David Harding is one of those rare hybrids: a scientist-turned-geek investor. The Brit studied physics before building one of the world’s most innovative hedge funds, Winton Capital, which invests exclusively on the basis of computer algorithms and statistical models. But as far as the future of technology-driven financial start-ups goes, Mr. Harding, whose fund has a whopping $30 billion under management, remains skeptical.
“As a financial man, I am always skeptical about such models, which initially devour millions and billions in investment before they really come to fruition – if at all,” he said.
Christopher Flowers, a billionaire investor and former partner of investment bank Goldman Sachs, went one step further. He told Handelsblatt that he expects nine out of 10 financial start-ups to fail, and that the current boom is actually a bubble – one that will burst sooner than later.
These fintech companies are lauded as one of the key drivers of the digital revolution in finance. Competition has heated up for the turf held by conventional banks, with a big helping hand from investors. In the first six months of this year, around $12 billion poured into emerging fintechs (see charts below). In Germany alone, some 250 fintechs have been launched since 2010, according to consultants E&Y.
Much of this investment has been driven by hopes – some say hype – that fintechs are the shape of things to come. But their aspirations will not be fulfilled, Mr. Flowers warned. “It is quite clear that some of the business models can never work,” he added. “I’m afraid the bubble will burst.”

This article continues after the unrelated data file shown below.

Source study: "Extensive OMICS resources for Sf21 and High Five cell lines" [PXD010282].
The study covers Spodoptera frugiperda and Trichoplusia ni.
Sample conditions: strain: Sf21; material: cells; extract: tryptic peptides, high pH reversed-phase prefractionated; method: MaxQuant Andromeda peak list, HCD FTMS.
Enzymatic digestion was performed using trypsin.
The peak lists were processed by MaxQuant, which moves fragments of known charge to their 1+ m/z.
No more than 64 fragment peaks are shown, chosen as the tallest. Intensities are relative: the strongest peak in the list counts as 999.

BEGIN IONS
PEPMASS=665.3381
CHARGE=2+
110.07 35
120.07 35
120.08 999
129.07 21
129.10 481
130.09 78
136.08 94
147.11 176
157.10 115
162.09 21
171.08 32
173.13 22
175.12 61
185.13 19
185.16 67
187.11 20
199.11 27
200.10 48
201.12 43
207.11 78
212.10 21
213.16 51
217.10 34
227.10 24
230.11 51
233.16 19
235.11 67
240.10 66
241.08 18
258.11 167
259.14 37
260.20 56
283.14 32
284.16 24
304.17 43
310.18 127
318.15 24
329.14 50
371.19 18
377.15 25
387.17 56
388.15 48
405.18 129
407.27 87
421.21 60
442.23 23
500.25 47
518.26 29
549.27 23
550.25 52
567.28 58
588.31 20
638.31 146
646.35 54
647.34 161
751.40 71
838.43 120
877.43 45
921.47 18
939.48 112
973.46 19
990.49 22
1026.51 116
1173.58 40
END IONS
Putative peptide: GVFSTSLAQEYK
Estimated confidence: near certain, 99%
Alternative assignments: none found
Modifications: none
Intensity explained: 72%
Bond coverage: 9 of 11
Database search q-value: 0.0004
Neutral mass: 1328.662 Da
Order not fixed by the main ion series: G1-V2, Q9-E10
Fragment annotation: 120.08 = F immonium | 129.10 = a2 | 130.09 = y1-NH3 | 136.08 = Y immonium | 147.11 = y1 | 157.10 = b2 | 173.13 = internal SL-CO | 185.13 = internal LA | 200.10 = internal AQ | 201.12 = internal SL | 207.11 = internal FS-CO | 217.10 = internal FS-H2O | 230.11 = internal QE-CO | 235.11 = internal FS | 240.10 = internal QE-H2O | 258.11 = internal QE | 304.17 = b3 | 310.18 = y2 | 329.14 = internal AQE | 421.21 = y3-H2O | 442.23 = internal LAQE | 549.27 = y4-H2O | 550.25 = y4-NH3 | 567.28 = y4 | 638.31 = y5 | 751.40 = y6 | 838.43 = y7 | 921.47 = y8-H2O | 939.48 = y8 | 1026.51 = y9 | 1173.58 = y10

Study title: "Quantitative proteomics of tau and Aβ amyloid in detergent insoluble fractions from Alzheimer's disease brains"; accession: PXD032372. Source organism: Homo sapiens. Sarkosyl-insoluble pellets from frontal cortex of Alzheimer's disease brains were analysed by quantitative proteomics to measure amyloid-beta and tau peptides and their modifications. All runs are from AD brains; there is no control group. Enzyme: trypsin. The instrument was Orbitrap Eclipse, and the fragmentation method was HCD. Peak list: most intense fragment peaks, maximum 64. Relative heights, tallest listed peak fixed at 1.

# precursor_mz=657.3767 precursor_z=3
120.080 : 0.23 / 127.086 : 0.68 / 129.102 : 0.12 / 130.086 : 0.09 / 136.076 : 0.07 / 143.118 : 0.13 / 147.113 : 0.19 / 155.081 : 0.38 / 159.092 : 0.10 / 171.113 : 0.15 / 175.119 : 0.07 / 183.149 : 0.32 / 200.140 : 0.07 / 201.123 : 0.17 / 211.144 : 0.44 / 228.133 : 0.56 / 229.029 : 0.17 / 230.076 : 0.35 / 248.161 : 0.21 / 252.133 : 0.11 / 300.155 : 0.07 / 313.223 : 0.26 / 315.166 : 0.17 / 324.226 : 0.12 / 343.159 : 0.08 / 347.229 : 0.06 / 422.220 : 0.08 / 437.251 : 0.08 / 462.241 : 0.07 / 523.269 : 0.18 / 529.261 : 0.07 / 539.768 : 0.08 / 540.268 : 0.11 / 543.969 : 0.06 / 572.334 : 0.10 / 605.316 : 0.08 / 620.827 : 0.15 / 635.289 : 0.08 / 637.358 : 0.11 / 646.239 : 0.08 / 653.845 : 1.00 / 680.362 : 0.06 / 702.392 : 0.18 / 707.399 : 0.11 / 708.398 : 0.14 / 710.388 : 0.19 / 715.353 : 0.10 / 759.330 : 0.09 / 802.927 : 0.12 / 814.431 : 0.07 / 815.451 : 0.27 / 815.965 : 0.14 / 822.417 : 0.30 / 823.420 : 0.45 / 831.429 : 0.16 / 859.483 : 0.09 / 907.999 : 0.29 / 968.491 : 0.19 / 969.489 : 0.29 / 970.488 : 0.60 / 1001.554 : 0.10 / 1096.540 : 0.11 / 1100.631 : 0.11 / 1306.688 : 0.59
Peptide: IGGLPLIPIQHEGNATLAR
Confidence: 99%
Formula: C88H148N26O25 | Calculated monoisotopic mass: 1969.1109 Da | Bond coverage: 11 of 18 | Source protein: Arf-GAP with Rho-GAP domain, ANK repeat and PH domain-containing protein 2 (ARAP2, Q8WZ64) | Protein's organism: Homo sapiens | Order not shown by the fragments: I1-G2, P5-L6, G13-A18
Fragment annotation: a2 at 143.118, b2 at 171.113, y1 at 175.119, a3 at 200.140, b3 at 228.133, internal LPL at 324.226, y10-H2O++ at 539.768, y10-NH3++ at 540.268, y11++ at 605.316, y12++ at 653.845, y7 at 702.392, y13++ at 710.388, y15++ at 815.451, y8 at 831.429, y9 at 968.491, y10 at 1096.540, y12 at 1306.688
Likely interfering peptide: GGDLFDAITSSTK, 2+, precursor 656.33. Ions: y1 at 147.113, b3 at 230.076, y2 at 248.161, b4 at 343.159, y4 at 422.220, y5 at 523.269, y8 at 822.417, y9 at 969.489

Prominent bankers such as Carola von Schmettow, the boss of HSBC Germany, are among those expecting a market shake-out. In a survey of bankers conducted by BearingPoint, a consulting firm, two-thirds of respondents were convinced that less than 20 percent of today’s fintechs will still be on the market in three years’ time.
Shrugging aside doubts about their longevity, these young turks are going on the attack in all business sectors, especially retail banking. Founded only in 2013, German digital bank N26 lured 500,000 customers into its fold over the past two years. And fintechs are even muscling into activities once dominated by big investment banks. The web-based firm 360T built itself into the world’s third-biggest foreign-exchange trading platform before being gobbled up in 2015 by Deutsche Börse, the German securities exchange operator, for €725 million.
Successes of this magnitude draw bulge-bracket investors seeking more of the same. Auditor-consultants KPMG estimated that more than $115 billion in investment has washed into fintechs since 2012.
At the same time, the disappearance of onetime high-flyers is striking. “This is particularly noticeable in the field of payment transactions,” said Peter Barkow, founder of Barkow Consulting. Becoming the next Paypal obviously isn’t easy. On the other hand, there have been few market exits in insurtech, the insurance industry’s equivalent to fintechs, Mr. Barkow added.
Payment services Yapital and Avuba, and online investment agent Cashboard, are among recent high-profile casualties. Others have simply been absorbed: German online payment company BillPay, for example, was swallowed by Swedish payment giant Klarna.
Reasons for failure do not necessarily include a poor business model. “Often the start-ups do not scale their concept fast enough and win customers,” said Mr. Barkow. This is often due to meager budgets, because newcomers typically have yet to build a reputation and try to compensate by shelling out for marketing.
According to a recent survey by Comdirect, the online banking unit of Germany’s Commerzbank, only 14 percent of respondents in the country use fintechs. But that is set to change, and radically. Ralph Hamers, boss of Dutch bank ING, is among the powerful bankers who believe the digital upheaval will transform the face of finance in a few years’ time. “Some [fintechs] will survive and push the established banks forward in terms of service and management, but more as partners than competitors,” said Ms. von Schmettow of HSBC.
Michael Maisch, Robert Landgraf and Katharina Schneider cover finance for Handelsblatt in Frankfurt. Jeremy Gray adapted this story for Handelsblatt Global. To contact the authors: email@example.com, firstname.lastname@example.org, email@example.com.